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A Step-By-Step Guide to California Consumer Privacy Act (CCPA) Compliance

CCPA Compliance: Everything you need to know about protecting user data under the California Consumer Privacy Act.
David Harrington
10 min read
Last updated May 9, 2023

California is the first state to introduce data privacy protection regulations on par with the EU’s General Data Protection Regulation (GDPR). As one of the first pieces of digital consumer data privacy legislation in the country, the California Consumer Privacy Act (CCPA) provides strong individual rights and protections around data access and collection. Read on to learn more about what CCPA entails and how to achieve compliance in a step-by-step fashion.

When Does the Legislation Go Into Effect?

The CCPA law is designed to protect the data privacy rights of citizens living in California. It forces companies to provide additional information to consumers around how their data is being collected, stored, and used. The goal is to give consumers more transparency and control over their private data.

Citizens will now have more visibility into whether or not their data is being shared with — or sold to — third parties. The CCPA also empowers consumers with the right to opt-out of any data usage or activities they disapprove of. The CCPA was originally approved by Governor Jerry Brown in June of 2018 and took effect on schedule on January 1st of 2020.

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Who Does the CCPA Affect?

The CCPA covers business — defined as a for-profit legal entity — that collects and sells the personal information of consumers. Per CCPA, the regulation applies to businesses that meet any one of the following criteria:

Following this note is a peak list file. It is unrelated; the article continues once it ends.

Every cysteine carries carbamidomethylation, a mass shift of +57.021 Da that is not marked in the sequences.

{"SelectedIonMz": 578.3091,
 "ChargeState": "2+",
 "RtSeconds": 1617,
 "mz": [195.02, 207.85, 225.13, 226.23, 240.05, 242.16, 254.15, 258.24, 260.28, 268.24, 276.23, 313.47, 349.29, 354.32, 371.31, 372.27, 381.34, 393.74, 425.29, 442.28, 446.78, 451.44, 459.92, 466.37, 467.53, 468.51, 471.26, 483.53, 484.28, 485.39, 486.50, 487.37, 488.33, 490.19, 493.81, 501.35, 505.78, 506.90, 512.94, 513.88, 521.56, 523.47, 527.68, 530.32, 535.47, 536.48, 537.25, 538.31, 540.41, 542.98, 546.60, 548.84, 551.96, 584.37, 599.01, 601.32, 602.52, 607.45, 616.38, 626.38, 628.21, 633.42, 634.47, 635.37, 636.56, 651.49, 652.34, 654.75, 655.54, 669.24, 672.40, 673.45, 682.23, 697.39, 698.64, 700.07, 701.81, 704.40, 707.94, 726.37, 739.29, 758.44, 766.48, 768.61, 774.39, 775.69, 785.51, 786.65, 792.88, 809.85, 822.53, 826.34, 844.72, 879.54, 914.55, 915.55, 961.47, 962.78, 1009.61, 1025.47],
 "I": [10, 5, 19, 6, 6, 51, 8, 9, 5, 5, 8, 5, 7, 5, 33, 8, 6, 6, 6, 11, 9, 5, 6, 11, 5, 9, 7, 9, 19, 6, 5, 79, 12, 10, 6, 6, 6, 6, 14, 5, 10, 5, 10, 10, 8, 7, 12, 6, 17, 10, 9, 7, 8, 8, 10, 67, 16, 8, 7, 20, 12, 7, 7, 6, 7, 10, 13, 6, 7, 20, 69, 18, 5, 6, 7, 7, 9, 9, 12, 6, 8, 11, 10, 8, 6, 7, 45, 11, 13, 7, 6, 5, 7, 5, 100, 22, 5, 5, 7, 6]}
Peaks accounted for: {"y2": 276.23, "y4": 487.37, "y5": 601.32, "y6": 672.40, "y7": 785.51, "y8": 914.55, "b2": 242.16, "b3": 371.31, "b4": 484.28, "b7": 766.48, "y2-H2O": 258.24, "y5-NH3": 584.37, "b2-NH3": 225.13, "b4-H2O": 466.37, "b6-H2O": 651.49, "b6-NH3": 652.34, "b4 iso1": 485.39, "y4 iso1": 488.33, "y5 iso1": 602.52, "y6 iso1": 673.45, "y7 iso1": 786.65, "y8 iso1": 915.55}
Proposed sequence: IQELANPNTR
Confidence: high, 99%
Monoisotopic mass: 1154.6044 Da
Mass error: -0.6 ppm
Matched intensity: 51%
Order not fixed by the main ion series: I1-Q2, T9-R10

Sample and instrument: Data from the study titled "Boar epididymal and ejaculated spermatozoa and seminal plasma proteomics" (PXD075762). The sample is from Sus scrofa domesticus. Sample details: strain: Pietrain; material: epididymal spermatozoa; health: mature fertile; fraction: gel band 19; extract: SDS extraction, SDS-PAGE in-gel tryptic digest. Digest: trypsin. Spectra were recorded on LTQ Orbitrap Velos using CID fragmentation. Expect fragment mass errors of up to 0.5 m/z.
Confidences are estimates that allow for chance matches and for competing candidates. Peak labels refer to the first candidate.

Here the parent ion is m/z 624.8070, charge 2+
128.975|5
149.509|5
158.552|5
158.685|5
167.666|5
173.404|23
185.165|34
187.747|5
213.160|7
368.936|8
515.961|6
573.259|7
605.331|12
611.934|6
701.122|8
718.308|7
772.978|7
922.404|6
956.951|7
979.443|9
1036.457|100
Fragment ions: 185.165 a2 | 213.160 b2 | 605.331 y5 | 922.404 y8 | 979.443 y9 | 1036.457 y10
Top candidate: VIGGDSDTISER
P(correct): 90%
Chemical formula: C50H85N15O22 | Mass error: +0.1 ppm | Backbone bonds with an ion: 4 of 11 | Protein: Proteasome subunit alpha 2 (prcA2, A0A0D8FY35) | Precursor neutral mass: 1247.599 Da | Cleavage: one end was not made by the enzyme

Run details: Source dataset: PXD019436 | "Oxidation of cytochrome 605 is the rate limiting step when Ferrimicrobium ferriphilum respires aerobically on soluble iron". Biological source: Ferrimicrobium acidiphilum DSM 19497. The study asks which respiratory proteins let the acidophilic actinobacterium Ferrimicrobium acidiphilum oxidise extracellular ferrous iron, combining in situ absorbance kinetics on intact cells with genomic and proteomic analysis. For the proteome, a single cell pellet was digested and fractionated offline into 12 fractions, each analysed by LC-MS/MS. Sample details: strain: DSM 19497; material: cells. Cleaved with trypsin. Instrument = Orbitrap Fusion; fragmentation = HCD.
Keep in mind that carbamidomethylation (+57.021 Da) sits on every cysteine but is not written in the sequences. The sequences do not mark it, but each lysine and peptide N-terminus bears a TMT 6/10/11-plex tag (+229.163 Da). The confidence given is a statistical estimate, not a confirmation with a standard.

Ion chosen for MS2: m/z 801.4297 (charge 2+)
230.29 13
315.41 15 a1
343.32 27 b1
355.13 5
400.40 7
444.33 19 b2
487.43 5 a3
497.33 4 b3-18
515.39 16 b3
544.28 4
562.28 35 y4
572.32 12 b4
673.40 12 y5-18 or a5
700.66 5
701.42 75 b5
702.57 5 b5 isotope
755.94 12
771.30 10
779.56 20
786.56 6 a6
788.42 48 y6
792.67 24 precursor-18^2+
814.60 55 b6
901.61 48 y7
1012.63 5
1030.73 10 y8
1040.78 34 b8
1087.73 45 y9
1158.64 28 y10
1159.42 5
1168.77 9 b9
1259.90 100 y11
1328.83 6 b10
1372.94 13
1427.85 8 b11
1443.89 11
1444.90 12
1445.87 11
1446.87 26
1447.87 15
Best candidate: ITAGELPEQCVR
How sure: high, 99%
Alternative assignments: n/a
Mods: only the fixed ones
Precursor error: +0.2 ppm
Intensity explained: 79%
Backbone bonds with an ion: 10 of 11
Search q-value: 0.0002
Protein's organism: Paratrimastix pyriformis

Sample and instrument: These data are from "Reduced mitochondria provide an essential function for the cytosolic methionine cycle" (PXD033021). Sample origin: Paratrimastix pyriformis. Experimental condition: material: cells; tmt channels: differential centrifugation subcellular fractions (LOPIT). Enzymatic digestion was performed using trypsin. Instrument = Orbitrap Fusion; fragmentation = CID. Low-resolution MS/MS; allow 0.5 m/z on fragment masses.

• Has an annual gross revenue of over $25 million
  • Gathers, buys, sells, or receives the personal information of over 50,000 California residents, households, or devices
  • Derives more than 50% of annual revenue from selling the personal information of California residents

Moreover, California lawmakers included language to exempt businesses that are already subject to robust federal data protection regulations. These types of companies include:

  • Health providers and insurers already subject to HIPAA
  • Banks and financial companies covered by Gramm-Leach-Bliley
  • Credit reporting agencies, such as Equifax and TransUnion, that are under the Fair Credit Reporting Act

Why do we have the California Consumer Privacy Act?

While companies previously were forced to take steps to safeguard customer data, entities weren’t held responsible for what they did with it and with whom they shared information. With consumers now able to have greater visibility into how their data is being used — and the ability to control and access that data — the CCPA represents a giant step forward in personal data privacy.

With CCPA, legislators wanted to leave no doubt that personal data belonged strictly to the consumer. The types of data where consumers now have control over the collection, usage, and sharing of include:

  • Credit and debit card numbers
  • Legal names
  • Postal addresses
  • Social security numbers
  • Demographic information
  • Income and financial data
  • Browsing and search history
  • Age and date of birth
  • Political and religious affiliation
  • Education information
  • Unique online account names
  • Drivers license and passport
  • Geolocation and biometric data
  • Any other uniquely identifiable information

What are the CCPA Requirements?

The CCPA outlines specific requirements for companies that correlate with consumer rights over their personal data. These core requirements are as follows:

  • Right to Disclosure. If you collect information about a consumer protected by the CCPA, then you must inform the consumer of your intentions at or before the point of data collection.